Wheel of Infinite Fortune

Retrogame metaprogramming and the birthday paradox

I recently set up a RetroPie. After revisiting some of the standard NES highlights from my childhood (Super Mario 3! Legend of Zelda! Mega Man 6!), I started to explore some of the more obscure NES titles.

Most of them are pretty bad. A good rule of thumb seems to be that if you cherished a particular movie in the late 80s or early 90s, it exists as a terrible Mario or Zelda knockoff on the NES.

However, the Wheel of Fortune game was fun enough that I kept coming back to it.

In many ways Wheel of Fortune is a great game for the NES, since the gameplay doesn't need complicated graphics or a controller with more than 2 buttons. Unfortunately I was soon reminded that puzzle games on old systems have a crippling flaw — not enough puzzles! After playing the game a handful of times, repeats started showing up. Something had to be done about that. Repeat puzzles are no way to play the Wheel.

My general strategy was to figure out how puzzles are stored on the Wheel of Fortune ROM file, and overwrite the program with fresh puzzle data (note that this is both a metaprogramming problem and a metapuzzle problem. Fantastic). I started by looking for one of the puzzles I remembered — Total Eclipse of the Sun— in the ROM. Fortunately the clues are stored in (mostly) ascii text in a contiguous block, so grepping the hexdump worked fine:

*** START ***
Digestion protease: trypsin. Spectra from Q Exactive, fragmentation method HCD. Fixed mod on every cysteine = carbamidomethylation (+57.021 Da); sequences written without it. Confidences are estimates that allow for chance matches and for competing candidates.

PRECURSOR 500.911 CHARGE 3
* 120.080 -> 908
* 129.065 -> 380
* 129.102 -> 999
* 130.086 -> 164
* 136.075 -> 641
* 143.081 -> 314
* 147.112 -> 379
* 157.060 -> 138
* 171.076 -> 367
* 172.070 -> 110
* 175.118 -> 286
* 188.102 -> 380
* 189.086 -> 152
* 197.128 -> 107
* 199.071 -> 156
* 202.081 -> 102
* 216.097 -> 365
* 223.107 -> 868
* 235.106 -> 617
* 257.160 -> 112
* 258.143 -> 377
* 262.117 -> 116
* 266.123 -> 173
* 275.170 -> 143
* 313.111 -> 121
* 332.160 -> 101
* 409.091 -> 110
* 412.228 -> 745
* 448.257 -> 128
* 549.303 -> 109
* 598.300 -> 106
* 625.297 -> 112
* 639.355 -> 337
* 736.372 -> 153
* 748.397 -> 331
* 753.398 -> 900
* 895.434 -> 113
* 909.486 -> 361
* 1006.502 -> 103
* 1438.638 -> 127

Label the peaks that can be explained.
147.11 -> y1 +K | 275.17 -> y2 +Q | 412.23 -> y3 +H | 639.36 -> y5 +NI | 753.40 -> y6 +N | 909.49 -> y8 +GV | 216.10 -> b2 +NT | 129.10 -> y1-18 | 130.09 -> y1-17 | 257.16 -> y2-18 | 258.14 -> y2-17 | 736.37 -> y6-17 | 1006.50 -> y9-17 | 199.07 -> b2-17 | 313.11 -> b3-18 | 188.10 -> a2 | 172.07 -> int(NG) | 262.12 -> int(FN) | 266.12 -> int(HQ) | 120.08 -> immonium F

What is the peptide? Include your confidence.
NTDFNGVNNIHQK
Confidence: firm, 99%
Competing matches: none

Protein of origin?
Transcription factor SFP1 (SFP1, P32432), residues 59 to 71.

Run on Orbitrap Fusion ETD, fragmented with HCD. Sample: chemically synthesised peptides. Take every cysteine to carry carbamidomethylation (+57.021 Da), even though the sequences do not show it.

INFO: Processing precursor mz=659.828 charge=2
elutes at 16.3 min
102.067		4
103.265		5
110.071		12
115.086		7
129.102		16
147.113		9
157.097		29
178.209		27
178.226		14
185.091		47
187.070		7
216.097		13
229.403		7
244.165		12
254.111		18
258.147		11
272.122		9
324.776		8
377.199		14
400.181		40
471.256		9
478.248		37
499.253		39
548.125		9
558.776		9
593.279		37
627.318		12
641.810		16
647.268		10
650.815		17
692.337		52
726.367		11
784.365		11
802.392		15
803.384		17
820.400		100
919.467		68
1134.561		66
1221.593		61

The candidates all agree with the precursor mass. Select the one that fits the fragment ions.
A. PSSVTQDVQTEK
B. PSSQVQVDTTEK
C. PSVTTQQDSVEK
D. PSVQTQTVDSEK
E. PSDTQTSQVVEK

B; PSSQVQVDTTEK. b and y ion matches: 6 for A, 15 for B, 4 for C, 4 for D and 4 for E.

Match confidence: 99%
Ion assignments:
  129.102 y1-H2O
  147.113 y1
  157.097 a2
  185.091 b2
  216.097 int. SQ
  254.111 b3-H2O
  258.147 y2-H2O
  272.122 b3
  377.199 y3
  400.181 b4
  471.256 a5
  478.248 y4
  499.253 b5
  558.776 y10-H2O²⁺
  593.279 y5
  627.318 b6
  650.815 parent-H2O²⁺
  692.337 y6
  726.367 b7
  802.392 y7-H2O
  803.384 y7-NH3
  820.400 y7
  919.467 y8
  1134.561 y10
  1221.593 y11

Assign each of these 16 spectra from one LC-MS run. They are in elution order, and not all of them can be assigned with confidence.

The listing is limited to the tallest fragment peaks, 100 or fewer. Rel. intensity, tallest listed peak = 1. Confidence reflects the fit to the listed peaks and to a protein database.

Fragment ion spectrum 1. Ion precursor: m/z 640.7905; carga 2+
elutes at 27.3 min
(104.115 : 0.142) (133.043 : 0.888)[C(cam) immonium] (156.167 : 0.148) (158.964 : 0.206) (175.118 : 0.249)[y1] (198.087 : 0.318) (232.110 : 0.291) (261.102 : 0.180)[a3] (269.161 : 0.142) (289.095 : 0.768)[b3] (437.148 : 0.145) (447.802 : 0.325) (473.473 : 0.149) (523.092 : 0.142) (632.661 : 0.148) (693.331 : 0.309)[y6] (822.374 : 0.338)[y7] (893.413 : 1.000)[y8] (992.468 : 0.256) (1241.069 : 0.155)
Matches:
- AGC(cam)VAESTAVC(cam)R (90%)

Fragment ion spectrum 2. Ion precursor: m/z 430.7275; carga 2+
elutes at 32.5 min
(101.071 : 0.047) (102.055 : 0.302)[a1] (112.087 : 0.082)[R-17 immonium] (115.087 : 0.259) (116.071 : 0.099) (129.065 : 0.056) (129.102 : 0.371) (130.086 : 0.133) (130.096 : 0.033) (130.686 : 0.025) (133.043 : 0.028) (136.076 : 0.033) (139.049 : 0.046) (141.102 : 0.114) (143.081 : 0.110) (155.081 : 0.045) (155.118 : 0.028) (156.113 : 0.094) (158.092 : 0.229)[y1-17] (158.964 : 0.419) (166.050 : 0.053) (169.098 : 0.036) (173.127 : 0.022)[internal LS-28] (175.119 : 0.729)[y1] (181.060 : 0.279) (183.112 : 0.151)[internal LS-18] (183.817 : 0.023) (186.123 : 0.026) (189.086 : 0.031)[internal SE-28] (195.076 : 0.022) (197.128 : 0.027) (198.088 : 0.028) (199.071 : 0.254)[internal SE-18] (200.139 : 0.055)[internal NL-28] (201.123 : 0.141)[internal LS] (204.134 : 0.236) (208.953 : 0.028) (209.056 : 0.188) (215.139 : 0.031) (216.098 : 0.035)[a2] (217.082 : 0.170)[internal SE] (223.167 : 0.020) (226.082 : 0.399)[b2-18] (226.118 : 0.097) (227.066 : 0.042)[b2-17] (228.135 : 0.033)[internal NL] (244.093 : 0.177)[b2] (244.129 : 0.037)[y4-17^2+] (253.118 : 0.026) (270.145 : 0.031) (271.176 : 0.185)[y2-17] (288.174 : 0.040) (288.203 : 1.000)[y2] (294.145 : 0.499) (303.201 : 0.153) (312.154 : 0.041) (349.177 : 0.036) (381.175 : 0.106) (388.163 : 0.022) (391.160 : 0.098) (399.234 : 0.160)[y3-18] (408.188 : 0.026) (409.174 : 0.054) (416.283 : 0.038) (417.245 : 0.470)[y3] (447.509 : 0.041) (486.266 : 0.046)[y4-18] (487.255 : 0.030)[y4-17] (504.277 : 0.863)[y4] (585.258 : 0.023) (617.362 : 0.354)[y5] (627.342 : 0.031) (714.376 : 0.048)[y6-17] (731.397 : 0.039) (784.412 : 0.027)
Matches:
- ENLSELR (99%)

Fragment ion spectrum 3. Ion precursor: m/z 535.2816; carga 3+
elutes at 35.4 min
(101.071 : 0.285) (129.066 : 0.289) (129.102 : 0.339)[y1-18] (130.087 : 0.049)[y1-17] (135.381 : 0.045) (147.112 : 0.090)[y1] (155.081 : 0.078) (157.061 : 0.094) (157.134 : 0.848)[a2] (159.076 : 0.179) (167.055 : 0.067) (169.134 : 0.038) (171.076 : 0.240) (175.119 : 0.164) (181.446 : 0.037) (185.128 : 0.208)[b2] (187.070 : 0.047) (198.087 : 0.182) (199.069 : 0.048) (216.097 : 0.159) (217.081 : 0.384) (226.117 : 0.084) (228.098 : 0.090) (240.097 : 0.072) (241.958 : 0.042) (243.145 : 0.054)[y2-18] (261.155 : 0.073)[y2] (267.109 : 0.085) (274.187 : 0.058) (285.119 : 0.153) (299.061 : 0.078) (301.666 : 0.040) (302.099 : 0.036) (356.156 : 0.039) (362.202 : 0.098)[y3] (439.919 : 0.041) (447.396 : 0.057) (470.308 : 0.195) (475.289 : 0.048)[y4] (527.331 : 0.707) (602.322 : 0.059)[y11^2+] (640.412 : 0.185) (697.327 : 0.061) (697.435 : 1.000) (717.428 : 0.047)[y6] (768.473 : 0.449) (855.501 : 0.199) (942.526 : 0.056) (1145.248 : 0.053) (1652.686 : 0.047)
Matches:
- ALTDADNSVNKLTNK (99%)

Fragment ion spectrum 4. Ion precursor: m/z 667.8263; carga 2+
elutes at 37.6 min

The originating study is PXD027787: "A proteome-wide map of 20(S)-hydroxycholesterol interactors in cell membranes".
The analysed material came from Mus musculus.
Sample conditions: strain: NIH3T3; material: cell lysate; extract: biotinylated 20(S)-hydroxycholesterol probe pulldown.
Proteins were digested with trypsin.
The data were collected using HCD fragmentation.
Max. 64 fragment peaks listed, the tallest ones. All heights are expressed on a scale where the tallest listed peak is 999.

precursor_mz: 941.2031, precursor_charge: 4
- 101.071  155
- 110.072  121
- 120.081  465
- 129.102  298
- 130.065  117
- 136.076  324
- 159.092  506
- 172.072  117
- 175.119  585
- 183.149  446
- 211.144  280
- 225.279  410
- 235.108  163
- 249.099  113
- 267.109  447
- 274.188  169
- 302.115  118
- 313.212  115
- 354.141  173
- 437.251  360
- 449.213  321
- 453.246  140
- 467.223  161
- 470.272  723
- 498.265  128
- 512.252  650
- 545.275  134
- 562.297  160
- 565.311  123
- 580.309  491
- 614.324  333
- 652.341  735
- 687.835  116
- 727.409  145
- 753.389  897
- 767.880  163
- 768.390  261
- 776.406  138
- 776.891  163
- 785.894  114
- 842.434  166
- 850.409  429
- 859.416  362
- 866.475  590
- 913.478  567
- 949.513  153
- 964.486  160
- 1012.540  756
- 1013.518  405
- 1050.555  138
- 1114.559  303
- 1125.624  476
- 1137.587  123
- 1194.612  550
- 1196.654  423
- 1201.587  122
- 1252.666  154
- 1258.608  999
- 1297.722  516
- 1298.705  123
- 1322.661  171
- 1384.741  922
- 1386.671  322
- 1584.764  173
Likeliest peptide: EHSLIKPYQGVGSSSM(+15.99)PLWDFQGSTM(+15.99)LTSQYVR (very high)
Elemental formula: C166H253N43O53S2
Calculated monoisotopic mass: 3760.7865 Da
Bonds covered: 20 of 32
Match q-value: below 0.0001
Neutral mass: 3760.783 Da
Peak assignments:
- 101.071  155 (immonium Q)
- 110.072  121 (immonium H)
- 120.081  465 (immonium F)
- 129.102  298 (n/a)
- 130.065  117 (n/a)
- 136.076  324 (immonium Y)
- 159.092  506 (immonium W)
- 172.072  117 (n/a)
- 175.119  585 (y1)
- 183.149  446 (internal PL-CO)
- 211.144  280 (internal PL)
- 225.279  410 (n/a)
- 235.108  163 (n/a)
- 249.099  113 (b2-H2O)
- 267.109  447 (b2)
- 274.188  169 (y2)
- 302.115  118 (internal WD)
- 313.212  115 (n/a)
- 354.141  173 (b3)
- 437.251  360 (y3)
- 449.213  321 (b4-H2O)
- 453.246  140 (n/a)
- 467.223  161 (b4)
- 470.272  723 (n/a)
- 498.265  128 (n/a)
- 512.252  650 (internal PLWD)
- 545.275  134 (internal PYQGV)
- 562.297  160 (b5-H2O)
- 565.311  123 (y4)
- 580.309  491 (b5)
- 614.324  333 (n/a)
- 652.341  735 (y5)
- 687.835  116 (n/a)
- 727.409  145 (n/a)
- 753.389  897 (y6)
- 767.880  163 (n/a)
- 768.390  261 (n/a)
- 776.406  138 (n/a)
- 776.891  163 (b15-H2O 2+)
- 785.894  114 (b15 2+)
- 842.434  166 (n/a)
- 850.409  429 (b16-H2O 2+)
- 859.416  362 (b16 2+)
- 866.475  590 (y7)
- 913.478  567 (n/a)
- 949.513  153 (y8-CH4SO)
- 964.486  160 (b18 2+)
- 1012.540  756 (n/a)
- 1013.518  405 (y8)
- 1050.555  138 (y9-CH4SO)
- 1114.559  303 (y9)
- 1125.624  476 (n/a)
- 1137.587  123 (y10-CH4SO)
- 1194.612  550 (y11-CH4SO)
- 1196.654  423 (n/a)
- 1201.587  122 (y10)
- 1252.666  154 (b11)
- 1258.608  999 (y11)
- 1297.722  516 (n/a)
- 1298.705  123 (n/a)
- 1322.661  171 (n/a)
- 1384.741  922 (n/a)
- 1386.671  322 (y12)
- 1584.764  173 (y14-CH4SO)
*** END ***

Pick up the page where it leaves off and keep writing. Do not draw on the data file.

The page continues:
That TOTA.ECLIPSE O.THE S.. looked awfully promising. But what was going on with the non-ascii characters (which hexdump shows as periods) in place of L, F, U, and N? I dubbed this not-quite-ascii encoding wheelscii. My first thought was that wheelscii happened to use different byte codes for certian letters like U. However I quickly ruled that out, since L is associated both with its ascii byte and a nonstandard byte inside TOTAL ECLIPSE.

There's actually a simple relationship between the mangled characters and their ascii-counterparts. The hex value for the mangled L is 0xcc, which is the normal ascii value (0x4c) with the highest bit flipped on. All the mangled characters in wheelscii are like this — they're probably signaling something.

It turns out that they're signaling two things. Each clue ends with two consecutive signal bytes, so they delimit clue boundaries. The signal characters inside a clue delimit line breaks when the puzzle is drawn to the screen. We now have enough information to decode all of the wheelscii on the ROM: